We have developed four-winged robot birds, called ornithopters, that can take off and fly with the agility of swift, hummingbirds and insects. We did this by reverse engineering the aerodynamics and biomechanics of these creatures.
Our ornithopters have the potential to surpass and surpass existing unmanned configurations with static wings or propellers.
What are ornithopters?
Ornithopters are flying machines based on the design of birds. Existing unmanned configurations rely on propellers and static wings. Ornithopters flutter their wings to create thrust forward. The complex relationship between aerodynamics and wing motion allows birds and insects to fly in a way that is impossible for ordinary drones.
Why do we want ornithopters?
Ornithopters fly differently to conventional drones. They can slide, soar and perform aerobatics. In different situations, they can either save energy by flying like a normal plane, or decide to move the cursor. They can slowly take off and land in tight spaces, but can quickly soar up to a perch like a bird.
Current multi-engine drones hang very well, but use more energy in the flight forward than when recruiting, so they can not travel far. Stationary winged drones can move efficiently at high speeds, but freezing is usually not possible without compromising the entire structure. There are hybrid concepts, usually with wings and rotors. Hybrid aircraft perform poorly when hovering and cruising compared to other designs due to the extra weight and pull more parts.
The fluttering wings are an original decision of nature regarding the need to fly both fast and slow, as well as to land and take off from anywhere. For a bird or insect, each part of the system is used for soaring and cruising flights, without carrying extra pushers and extra wings.
Existing drones with fixed and swivel wings are so well understood that designs are now approaching the limits of how effective they can be. Adding something new is worth other aspects of performance.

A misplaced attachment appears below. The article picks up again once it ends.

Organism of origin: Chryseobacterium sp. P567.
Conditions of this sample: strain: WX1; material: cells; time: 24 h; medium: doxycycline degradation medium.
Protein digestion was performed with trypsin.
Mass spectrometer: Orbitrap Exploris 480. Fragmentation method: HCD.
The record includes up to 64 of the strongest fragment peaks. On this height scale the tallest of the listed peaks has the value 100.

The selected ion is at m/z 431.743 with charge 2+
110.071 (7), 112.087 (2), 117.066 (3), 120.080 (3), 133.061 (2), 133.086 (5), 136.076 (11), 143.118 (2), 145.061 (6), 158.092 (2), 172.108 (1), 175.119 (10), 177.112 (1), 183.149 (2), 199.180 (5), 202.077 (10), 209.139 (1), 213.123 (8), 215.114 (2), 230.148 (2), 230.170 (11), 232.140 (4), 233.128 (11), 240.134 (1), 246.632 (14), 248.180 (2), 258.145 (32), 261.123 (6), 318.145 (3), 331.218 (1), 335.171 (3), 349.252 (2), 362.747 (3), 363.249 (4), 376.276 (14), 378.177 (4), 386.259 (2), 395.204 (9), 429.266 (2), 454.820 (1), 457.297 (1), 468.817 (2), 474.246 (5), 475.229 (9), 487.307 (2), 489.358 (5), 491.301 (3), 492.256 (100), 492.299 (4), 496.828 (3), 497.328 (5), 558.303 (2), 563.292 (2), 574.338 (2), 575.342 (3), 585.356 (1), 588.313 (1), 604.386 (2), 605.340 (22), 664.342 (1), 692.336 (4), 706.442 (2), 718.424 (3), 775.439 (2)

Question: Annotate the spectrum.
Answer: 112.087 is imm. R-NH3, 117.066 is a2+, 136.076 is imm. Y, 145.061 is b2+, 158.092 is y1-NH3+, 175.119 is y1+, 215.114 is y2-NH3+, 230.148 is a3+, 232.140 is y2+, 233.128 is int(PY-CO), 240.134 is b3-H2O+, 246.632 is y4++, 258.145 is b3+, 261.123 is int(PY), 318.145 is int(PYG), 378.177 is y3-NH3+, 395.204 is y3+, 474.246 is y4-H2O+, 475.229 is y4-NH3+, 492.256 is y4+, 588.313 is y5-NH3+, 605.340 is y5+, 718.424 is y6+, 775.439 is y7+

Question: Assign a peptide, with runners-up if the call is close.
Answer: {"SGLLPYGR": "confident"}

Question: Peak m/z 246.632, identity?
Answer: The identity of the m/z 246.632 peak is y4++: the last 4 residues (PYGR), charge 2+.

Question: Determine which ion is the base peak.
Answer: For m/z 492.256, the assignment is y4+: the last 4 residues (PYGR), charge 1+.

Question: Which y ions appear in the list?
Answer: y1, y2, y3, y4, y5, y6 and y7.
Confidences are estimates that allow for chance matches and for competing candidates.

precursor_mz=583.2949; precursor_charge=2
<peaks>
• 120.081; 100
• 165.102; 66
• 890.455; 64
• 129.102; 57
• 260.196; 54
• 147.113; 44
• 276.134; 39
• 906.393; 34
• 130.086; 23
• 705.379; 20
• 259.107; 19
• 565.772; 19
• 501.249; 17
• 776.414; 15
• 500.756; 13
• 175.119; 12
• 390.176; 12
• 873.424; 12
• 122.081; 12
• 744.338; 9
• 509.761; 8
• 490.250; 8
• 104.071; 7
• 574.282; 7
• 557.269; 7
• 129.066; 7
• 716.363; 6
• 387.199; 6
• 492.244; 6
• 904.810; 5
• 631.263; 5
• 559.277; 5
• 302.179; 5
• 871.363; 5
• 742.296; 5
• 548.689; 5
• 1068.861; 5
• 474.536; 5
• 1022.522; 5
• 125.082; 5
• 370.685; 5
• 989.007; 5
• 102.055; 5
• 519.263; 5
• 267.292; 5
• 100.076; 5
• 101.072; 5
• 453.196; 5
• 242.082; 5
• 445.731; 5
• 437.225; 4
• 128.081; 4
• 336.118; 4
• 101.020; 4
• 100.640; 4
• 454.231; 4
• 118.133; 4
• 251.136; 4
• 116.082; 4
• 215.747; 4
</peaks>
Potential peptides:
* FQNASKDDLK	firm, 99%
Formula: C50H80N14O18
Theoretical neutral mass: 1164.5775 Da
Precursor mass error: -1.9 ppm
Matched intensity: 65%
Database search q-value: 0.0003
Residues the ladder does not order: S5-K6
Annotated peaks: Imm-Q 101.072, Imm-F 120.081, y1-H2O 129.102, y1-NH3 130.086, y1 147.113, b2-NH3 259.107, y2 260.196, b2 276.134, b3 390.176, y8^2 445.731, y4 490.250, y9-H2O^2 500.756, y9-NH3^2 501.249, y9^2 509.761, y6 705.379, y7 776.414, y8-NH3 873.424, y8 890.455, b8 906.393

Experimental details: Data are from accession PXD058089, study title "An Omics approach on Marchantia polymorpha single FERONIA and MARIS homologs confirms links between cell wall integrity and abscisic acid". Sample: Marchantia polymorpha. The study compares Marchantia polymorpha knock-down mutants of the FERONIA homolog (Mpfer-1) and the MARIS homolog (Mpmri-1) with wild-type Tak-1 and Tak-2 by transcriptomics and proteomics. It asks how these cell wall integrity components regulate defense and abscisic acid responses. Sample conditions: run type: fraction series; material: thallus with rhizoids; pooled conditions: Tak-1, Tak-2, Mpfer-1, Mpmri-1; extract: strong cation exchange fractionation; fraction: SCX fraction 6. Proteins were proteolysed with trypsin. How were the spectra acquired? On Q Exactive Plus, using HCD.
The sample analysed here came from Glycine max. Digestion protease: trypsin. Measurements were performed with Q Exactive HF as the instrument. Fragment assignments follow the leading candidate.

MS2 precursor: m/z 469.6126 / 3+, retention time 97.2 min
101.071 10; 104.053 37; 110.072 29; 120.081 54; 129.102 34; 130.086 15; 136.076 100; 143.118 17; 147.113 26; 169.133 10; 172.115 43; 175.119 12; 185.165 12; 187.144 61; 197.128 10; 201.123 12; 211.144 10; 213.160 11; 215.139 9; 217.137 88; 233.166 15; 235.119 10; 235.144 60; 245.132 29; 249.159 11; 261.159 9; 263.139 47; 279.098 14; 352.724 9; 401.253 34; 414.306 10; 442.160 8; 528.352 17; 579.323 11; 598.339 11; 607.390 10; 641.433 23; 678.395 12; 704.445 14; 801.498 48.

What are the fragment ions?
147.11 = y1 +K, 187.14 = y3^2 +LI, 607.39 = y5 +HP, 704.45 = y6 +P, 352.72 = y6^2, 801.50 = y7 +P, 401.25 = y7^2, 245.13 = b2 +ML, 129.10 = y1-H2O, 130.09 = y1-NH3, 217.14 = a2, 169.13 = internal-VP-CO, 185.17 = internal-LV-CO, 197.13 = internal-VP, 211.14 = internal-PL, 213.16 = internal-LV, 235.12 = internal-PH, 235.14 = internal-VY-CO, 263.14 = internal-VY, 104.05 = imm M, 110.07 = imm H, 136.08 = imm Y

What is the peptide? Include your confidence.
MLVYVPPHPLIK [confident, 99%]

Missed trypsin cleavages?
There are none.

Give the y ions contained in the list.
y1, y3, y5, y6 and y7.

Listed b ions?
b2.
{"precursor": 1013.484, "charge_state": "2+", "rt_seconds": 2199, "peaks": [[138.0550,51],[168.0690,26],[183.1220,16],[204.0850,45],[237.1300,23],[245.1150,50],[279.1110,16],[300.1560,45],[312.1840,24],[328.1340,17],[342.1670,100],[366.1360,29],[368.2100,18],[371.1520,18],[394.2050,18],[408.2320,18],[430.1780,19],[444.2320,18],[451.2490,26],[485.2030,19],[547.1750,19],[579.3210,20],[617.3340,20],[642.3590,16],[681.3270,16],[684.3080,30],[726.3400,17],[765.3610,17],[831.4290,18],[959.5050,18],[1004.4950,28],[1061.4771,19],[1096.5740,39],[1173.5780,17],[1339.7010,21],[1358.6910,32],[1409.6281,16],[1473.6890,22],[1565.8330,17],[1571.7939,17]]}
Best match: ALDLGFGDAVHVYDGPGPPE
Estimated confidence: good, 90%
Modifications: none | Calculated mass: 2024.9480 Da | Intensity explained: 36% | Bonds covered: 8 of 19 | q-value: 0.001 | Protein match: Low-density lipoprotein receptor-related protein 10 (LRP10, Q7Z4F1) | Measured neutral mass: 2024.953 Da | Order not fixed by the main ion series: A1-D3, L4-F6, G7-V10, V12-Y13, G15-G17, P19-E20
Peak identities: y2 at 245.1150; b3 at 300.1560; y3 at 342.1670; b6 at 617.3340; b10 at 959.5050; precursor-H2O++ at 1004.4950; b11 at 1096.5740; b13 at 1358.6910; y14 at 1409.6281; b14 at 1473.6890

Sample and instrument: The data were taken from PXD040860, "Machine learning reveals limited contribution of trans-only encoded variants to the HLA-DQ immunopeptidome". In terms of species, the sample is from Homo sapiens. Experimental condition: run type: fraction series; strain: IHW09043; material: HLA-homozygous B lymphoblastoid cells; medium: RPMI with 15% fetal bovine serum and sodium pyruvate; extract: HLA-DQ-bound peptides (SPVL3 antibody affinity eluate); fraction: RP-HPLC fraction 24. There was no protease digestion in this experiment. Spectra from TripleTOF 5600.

In principle, ornithopters are able to perform more complex missions than conventional aircraft, such as long-distance flight, time lag and maneuvering in tight spaces. Ornithopters are less noisy and safer to use around people due to their large wing area and slow wing strikes.
How to make a working ornithopter?
Ornithopter is a very complex system. Until now, the fluttering wings of drones have flown slowly and are unable to reach the speed and power required for vertical aerobatics or steady soaring.
Several commercially available ornithopters are designed to fly forward. They rise slowly, like a plane that has no power, and cannot hang or rise vertically.
Our design differs in several ways.
One difference is that our ornithopters use a “clap and throw” effect. The two pairs of wings flutter so that they meet like hands clapping. This makes enough of an extra push to lift the weight when hanging.
We have increased efficiency by adjusting the wing / body loop to store and restore the energy of the movable wing when the wings change direction like a spring. We also found that most of the energy loss was due to the gear bending under the wing load. We solved this by using minute bearings and rearranging the shafts in the transmission to hold the gears correctly.
The large tail, consisting of a rudder and an elevator, creates a large turning force. This allows you to perform aggressive aerobatic maneuvers and quickly switch from horizontal to vertical flight.
The system was designed so that it could tilt its nose up, rapidly increasing its angle of attack to the point where the wing does not create a rise, a phenomenon called “dynamic stall”.
The dynamic stall creates a lot of traction, turning the wing into a parachute to slow down the plane. This would be undesirable for many drones, but the ability to enter this state and recover quickly adds maneuverability. This is useful when working in cluttered conditions or when planting perch.
Catch up with evolution
One of the main conclusions of our work was that a practical ornithopter can achieve efficiency similar to a helicopter aircraft. After the release of some additional force for the ornithopter, several behaviors became possible.
This has indeed shown that aircraft optimization is a key factor in ensuring the viability of these new aircraft designs. We are currently working on the use of wing designs copied from nature. We hope for the same big improvements.
For some reason, such great effective results from the design changes of these new systems should not be surprising. Winged organisms have been optimized by evolution for hundreds of millions of years. We humans have been at this for less than 200 years.
Jawaan Chal, Joint Department of Sensory Systems, DST Group, University of South Australia.
This article is republished from a conversation under a Creative Commons license. Read the original article.